Diabetes is a significant problem in the health care arena today, impacting morbidity and mortality. Approximately 1.3 million people aged 20 years or older are newly diagnosed each year with diabetes. Additionally, obesity, has now reached epidemic levels, affecting nearly 21 % of our nation's population, which has been linked to the development of diabetes and other chronic illnesses. In the hospital setting, hyperglycemia represents an important marker of poor clinical outcome and mortality in patients with and without a history of diabetes. In an effort to contain health care costs, and improve patient outcomes, it is essential to identify hyperglycemia at the time of hospital admission and to implement therapy to achieve good glycemic control. It is therefore essential to raise the awareness of health care professionals, regarding the significance of maintaining good glycemic control in the inpatient setting, as it directly impacts short and long term outcomes.
Using Betty Neumanís Systems Model and Psychophysiology of Stress according to Hans Selye, a pre-post retrospective comparison of hospital length of stay and blood glucose levels for patients who were admitted with a primary or secondary diagnosis of diabetes mellitus was performed. This study revealed that those patients included in the experimental group, whose care was guided by a newly developed diabetes order set had shorter lengths of stay and lower mean blood glucose levels during hospitalization. Though the results were not of statistical significance, they were of practical importance.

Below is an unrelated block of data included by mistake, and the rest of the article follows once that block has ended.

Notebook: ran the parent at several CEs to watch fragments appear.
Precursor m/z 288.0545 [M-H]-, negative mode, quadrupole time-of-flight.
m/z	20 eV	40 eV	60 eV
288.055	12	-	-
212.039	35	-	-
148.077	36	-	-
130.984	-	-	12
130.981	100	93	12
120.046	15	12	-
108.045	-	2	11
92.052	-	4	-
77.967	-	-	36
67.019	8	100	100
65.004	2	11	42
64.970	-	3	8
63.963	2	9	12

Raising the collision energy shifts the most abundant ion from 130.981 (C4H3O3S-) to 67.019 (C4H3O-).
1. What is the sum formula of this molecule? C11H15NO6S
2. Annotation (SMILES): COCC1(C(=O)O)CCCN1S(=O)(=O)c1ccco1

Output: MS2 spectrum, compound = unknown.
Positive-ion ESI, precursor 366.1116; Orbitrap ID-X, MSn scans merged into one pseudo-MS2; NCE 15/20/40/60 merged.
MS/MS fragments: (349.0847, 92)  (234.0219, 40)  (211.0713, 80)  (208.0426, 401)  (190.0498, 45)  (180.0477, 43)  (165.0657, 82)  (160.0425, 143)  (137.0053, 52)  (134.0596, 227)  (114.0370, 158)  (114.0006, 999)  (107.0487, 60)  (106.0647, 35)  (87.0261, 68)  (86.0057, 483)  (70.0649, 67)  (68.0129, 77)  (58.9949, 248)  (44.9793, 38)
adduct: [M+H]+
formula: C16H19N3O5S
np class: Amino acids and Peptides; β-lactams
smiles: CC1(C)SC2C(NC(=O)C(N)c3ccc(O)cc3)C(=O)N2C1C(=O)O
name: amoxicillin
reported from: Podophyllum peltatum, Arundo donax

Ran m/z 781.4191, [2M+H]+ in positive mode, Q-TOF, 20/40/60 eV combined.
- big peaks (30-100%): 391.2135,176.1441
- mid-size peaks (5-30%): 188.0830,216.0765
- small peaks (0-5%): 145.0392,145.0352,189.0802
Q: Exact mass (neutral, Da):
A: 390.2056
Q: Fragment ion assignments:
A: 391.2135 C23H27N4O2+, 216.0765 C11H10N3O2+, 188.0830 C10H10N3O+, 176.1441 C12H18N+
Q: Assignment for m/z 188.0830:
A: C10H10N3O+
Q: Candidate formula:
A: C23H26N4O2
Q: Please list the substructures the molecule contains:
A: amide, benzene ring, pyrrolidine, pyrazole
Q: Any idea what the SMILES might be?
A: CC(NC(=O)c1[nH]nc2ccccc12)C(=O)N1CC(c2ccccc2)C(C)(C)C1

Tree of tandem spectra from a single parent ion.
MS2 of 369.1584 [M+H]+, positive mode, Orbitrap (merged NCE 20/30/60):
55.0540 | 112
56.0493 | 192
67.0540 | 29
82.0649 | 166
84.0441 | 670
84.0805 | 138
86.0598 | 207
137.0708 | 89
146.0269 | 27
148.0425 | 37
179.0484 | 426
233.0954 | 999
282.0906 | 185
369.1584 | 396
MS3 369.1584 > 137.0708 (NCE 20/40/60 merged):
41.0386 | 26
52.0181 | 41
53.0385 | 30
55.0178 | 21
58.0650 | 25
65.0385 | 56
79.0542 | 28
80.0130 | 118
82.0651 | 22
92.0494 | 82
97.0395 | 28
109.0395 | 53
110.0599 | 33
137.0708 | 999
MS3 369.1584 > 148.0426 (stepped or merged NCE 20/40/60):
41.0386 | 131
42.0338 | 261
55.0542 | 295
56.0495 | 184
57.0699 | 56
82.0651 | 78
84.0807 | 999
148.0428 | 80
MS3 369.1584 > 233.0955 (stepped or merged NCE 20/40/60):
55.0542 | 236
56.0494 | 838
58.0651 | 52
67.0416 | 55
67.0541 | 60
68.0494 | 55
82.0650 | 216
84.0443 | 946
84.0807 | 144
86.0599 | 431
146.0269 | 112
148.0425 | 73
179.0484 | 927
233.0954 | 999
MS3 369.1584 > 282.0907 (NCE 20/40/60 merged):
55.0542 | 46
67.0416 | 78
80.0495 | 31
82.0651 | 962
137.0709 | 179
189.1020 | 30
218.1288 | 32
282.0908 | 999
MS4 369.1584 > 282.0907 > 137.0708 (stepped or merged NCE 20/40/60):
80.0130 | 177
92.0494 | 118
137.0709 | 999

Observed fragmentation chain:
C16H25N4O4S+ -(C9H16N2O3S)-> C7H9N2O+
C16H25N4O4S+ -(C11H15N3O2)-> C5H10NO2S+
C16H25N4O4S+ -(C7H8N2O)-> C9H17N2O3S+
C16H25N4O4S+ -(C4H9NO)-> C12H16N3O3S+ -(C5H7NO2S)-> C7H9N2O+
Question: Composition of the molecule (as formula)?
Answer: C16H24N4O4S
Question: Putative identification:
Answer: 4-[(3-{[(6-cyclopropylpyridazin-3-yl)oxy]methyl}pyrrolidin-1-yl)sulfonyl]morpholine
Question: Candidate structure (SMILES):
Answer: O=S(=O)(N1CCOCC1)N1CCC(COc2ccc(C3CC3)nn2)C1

Advanced practice nurses (APNs) are becoming increasingly involved in primary, and secondary care in the inpatient setting, and therefore, maintain the responsibility for making contributions to quality health care, particularly for vulnerable populations, such as individuals with diabetes. Individuals with diabetes are more susceptible to many other illnesses and, once they acquire these illnesses, often have a worse prognosis than people without diabetes. Due to the chronic nature of this debilitating disease, and its impact on large patient populations, all APNs, regardless of area of expertise, must aggressively expand their knowledge base regarding diabetes, and associated potential outcomes. Advanced practice nurses play an integral role in identifying key practice problems in the acute care setting, conducting research to identify standards of care that are supported by evidenced-based practice and then utilizing those research findings to develop protocols and procedures which will enhance practice standards and ultimately improve patient care and outcomes.